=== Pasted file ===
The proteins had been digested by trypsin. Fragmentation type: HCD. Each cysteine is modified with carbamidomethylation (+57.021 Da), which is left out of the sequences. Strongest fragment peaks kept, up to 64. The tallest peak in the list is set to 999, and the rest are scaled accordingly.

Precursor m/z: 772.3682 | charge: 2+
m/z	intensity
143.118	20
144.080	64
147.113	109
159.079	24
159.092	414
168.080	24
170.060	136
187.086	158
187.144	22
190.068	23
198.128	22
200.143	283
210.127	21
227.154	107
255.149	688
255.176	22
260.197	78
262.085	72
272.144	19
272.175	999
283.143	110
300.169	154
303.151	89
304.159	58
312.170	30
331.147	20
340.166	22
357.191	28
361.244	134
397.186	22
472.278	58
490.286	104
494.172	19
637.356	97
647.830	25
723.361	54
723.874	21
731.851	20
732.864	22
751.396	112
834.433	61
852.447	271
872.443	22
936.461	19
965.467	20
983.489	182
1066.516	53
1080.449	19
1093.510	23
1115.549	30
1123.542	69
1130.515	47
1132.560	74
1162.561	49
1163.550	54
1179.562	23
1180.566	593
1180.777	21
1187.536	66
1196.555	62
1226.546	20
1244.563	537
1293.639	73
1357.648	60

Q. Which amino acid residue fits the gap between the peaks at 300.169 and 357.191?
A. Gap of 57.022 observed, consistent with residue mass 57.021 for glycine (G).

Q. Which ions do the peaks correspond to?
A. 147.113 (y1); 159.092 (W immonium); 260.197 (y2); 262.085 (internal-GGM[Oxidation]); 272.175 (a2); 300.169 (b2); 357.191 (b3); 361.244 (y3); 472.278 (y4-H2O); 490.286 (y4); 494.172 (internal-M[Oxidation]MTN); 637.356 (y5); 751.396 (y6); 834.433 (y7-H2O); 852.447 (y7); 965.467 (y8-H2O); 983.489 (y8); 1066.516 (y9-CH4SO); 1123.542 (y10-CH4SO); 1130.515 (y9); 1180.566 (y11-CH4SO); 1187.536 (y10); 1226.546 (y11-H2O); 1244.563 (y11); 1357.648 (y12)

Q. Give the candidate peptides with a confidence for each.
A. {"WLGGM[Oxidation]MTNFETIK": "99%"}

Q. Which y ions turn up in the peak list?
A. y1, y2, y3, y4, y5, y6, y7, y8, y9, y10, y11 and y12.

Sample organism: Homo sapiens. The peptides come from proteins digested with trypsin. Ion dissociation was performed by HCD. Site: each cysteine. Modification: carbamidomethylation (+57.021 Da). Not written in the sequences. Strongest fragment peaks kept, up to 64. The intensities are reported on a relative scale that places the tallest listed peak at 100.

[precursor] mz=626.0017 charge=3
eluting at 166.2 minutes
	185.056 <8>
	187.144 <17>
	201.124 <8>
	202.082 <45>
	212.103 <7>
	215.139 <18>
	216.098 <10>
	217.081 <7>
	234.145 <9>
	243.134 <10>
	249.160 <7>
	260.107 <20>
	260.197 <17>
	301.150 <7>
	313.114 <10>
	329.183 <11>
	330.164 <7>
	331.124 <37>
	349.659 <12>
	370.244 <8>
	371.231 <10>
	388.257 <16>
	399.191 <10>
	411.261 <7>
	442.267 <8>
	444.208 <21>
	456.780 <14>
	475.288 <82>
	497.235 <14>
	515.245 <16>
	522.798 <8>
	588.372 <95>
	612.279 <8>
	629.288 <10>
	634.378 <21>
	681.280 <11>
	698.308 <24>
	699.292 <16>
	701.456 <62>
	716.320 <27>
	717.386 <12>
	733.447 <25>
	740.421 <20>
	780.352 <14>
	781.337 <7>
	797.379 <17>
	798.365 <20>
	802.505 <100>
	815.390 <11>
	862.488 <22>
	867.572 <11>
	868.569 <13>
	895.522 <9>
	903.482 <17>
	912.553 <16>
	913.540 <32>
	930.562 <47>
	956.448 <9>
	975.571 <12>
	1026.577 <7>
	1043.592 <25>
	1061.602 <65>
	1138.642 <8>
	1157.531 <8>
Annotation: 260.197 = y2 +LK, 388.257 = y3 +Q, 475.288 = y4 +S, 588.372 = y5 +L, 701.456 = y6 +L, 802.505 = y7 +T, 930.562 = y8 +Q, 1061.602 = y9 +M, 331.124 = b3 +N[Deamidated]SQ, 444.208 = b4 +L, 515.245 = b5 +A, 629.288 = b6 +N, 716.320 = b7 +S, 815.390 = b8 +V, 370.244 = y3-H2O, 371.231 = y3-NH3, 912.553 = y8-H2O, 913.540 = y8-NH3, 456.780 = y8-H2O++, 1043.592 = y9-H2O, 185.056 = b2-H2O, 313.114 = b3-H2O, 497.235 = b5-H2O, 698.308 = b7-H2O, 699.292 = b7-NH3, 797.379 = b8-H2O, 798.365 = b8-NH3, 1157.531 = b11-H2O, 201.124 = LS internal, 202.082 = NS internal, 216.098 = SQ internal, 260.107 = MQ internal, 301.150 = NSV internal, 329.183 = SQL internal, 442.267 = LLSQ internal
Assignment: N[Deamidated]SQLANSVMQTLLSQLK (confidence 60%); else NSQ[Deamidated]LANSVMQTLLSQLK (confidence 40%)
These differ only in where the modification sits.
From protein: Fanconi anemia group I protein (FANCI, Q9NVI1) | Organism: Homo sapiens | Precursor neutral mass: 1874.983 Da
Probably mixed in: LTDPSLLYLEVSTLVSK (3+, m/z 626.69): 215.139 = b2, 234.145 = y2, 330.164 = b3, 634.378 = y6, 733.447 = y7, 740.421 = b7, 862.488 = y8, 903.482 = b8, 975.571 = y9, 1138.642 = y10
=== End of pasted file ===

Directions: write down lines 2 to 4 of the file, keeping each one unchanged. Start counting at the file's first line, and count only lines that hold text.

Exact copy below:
Precursor m/z: 772.3682 | charge: 2+
m/z	intensity
143.118	20